Cosy office design for Piramal Group in Mumbai
15
Dec

Space Matrix combines luxury with homely feel in Piramal Group’s new Mumbai office

Space Matrix combines luxury with homely feel in Piramal Group’s new Mumbai office

A modern office with work zones modelled after self-sufficient Indian neighbourhoods. Luxurious interiors with elements of nature incorporated within the four walls. These are some of the standout elements of a new, integrated facility that Space Matrix, a leading office interior design and renovation firm, has designed for the Piramal Group in Mumbai.

The Piramal Group is a business conglomerate with operations in over 30 countries and a presence in more than 100 markets around the world. The new facility brings five existing offices of the company in Mumbai under one roof.

Office design that reflects the company’s values

The mandate for our design team was to create an office space that was “modern and exudes warmth.” Piramal wanted the office to radiate a cosy, nurturing vibe that went with its corporate values of “knowledge, action, care and impact.” Running parallel to this theme was biophilia, or the concept where natural materials and green elements are used to promote well-being, creativity and productivity.

Piramal wanted us to also create a cohesive office space in which people from seven departments and diverse cultural backgrounds could work together.

Space Matrix used these guidelines to turn the 146,000 square feet space into a contemporary workspace for over 900 people. We chose bright and warm tones for the finishing and warm natural materials like wood, used glass walls to play with sunlight, recreated scenes from daily life on the walls to create a pleasant office setting, and brought the Indian courtyard concept for social gatherings.

Workshops helped the design team define workstyle requirements

A tough challenge was to incorporate the needs of different user groups and employees across various bands into the planning. For instance, we needed to understand the ratio of users for the formal and social spaces, or which business units needed to have proximity to each other.

We conducted a series of workshops to capture the teams’ requirements for workstations, reprographics and storage, meeting rooms, training rooms and collaborative spaces.

An analysis of data from these workshops helped us answer questions such as:

  • How important was acoustic privacy in meeting rooms and training rooms?
  • What features did employees look for in a collaborative space?
  • How often was a department likely to use an informal or formal collaborative space?

From hierarchical office into semi-open space with collaboration zones

The insights enabled the team to get employee buy-in for the big transition from a hierarchical office environment to a semi-open space with multiple collaboration zones.

Each work zone follows the concept of a self-sustaining Indian neighbourhood. Each cluster (neighbourhood) has collaboration spaces, meeting rooms, and storage and repro units that cater to each team’s requirements. And in between these clusters, there are spaces where employees can socialise, much like a courtyard in an old Indian home. A courtyard can be used for informal meetings and mini townhalls, or have an open library.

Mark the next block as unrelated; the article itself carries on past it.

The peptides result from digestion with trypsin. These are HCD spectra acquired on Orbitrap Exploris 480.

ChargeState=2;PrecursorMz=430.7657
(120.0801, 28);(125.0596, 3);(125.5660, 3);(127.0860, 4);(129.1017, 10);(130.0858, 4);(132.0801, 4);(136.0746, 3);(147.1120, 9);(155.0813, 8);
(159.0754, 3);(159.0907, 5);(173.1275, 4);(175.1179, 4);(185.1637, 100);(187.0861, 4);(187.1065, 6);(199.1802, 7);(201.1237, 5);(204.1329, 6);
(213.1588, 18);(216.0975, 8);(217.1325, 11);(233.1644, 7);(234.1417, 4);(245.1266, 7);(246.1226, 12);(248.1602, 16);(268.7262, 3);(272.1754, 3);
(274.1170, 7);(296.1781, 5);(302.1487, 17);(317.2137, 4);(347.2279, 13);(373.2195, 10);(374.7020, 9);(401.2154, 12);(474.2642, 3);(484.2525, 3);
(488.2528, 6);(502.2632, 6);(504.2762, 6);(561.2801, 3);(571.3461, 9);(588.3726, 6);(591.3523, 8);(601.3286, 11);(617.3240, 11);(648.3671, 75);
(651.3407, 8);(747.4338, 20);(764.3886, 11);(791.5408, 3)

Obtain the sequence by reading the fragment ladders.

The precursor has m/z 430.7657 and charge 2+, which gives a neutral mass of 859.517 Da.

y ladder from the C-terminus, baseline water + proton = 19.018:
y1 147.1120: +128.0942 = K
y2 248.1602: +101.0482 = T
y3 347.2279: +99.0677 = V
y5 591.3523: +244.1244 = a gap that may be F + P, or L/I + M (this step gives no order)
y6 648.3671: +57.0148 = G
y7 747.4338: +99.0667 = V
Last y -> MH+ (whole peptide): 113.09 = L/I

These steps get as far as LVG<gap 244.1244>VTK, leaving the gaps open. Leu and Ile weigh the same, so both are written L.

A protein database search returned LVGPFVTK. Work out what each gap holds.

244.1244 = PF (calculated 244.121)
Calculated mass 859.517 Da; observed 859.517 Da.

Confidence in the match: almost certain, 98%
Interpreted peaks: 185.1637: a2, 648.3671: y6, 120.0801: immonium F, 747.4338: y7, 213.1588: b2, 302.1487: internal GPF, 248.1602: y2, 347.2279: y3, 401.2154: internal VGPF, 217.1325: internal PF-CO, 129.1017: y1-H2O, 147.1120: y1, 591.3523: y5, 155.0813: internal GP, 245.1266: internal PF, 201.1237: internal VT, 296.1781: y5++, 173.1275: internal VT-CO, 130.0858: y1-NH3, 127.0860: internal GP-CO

During the planning stage, we received multiple change requests from Piramal on headcount. Using the modular concept of standardised workstations, Space Matrix has given Piramal a flexible solution to accommodate changes in the future without having to break down walls. For example, within the footprint of a cubicle for management, Piramal can accommodate four linear workstations for employees.

Meeting rooms, pantries and collaboration spaces maximise space utilisation and the use of natural light. The workstations face the glazing side to maximise natural light. Collaboration spaces act as natural dividers between neighbourhoods. The meeting room walls are not of full height, which gives the area a sense of height and openness.

To incorporate nature, we have provided space on top of the storage units in the aisles for planters and have used plants in open boxes for the library and pantry. The reception also has multiple planters.

Piramal wanted a luxury hospitality ambience in the lobby and a homely feel in the office space. For that, we have used design elements in such a way that the lobby and the office space do not look distinct from each other and yet have a different feel. We have replicated certain elements to maintain continuity between the two zones. For instance, in the lobby, the team has used the key feature in wood and bronze for a luxurious feel, and repeated the same design in a lighter wood for a homely look. In the reception, the wood work is in the form of vertical rafters that merge into the ceiling to create continuity. The intermediate bronze panels graphically represent leaves to reinforce the nature theme. The two-storeyed columns are clad with light veneer for a complementary contrast.

The end result is an expansive office with zones that are clearly defined but well integrated into the whole workplace. It is an office in which employees can work, play and socialise in a contemporary, relaxed environment.